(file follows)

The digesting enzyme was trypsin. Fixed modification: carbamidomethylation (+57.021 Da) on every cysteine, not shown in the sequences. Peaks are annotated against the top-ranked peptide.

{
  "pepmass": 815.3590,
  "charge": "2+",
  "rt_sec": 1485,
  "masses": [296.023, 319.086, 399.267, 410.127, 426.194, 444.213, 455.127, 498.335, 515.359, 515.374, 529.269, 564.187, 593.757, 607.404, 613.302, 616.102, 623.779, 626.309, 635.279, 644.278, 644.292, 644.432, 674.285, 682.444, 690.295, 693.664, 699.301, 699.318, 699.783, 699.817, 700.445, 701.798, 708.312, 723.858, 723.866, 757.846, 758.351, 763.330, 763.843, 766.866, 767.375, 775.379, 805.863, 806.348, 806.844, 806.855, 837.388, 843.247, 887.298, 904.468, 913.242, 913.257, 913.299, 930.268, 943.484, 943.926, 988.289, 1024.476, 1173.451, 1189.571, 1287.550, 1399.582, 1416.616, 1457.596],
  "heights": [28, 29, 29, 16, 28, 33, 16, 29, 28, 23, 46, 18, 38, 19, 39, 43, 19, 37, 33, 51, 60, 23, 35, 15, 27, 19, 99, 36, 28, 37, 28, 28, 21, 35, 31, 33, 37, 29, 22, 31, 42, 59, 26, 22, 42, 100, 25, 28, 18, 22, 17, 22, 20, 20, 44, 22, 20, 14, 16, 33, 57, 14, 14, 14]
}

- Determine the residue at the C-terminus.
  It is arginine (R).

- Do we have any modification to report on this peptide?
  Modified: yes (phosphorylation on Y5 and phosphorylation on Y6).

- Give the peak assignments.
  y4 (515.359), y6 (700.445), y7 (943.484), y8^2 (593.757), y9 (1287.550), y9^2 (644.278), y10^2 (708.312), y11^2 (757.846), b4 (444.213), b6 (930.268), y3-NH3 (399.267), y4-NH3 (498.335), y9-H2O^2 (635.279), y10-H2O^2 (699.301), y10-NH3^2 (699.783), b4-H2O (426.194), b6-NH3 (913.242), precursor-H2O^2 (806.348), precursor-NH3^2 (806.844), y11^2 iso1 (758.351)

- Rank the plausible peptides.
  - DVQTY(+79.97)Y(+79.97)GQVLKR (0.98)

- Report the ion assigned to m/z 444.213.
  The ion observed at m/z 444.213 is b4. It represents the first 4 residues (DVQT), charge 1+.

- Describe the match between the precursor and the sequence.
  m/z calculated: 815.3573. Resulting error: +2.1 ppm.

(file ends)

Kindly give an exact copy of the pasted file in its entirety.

The digesting enzyme was trypsin. Fixed modification: carbamidomethylation (+57.021 Da) on every cysteine, not shown in the sequences. Peaks are annotated against the top-ranked peptide.

{
  "pepmass": 815.3590,
  "charge": "2+",
  "rt_sec": 1485,
  "masses": [296.023, 319.086, 399.267, 410.127, 426.194, 444.213, 455.127, 498.335, 515.359, 515.374, 529.269, 564.187, 593.757, 607.404, 613.302, 616.102, 623.779, 626.309, 635.279, 644.278, 644.292, 644.432, 674.285, 682.444, 690.295, 693.664, 699.301, 699.318, 699.783, 699.817, 700.445, 701.798, 708.312, 723.858, 723.866, 757.846, 758.351, 763.330, 763.843, 766.866, 767.375, 775.379, 805.863, 806.348, 806.844, 806.855, 837.388, 843.247, 887.298, 904.468, 913.242, 913.257, 913.299, 930.268, 943.484, 943.926, 988.289, 1024.476, 1173.451, 1189.571, 1287.550, 1399.582, 1416.616, 1457.596],
  "heights": [28, 29, 29, 16, 28, 33, 16, 29, 28, 23, 46, 18, 38, 19, 39, 43, 19, 37, 33, 51, 60, 23, 35, 15, 27, 19, 99, 36, 28, 37, 28, 28, 21, 35, 31, 33, 37, 29, 22, 31, 42, 59, 26, 22, 42, 100, 25, 28, 18, 22, 17, 22, 20, 20, 44, 22, 20, 14, 16, 33, 57, 14, 14, 14]
}

- Determine the residue at the C-terminus.
  It is arginine (R).

- Do we have any modification to report on this peptide?
  Modified: yes (phosphorylation on Y5 and phosphorylation on Y6).

- Give the peak assignments.
  y4 (515.359), y6 (700.445), y7 (943.484), y8^2 (593.757), y9 (1287.550), y9^2 (644.278), y10^2 (708.312), y11^2 (757.846), b4 (444.213), b6 (930.268), y3-NH3 (399.267), y4-NH3 (498.335), y9-H2O^2 (635.279), y10-H2O^2 (699.301), y10-NH3^2 (699.783), b4-H2O (426.194), b6-NH3 (913.242), precursor-H2O^2 (806.348), precursor-NH3^2 (806.844), y11^2 iso1 (758.351)

- Rank the plausible peptides.
  - DVQTY(+79.97)Y(+79.97)GQVLKR (0.98)

- Report the ion assigned to m/z 444.213.
  The ion observed at m/z 444.213 is b4. It represents the first 4 residues (DVQT), charge 1+.

- Describe the match between the precursor and the sequence.
  m/z calculated: 815.3573. Resulting error: +2.1 ppm.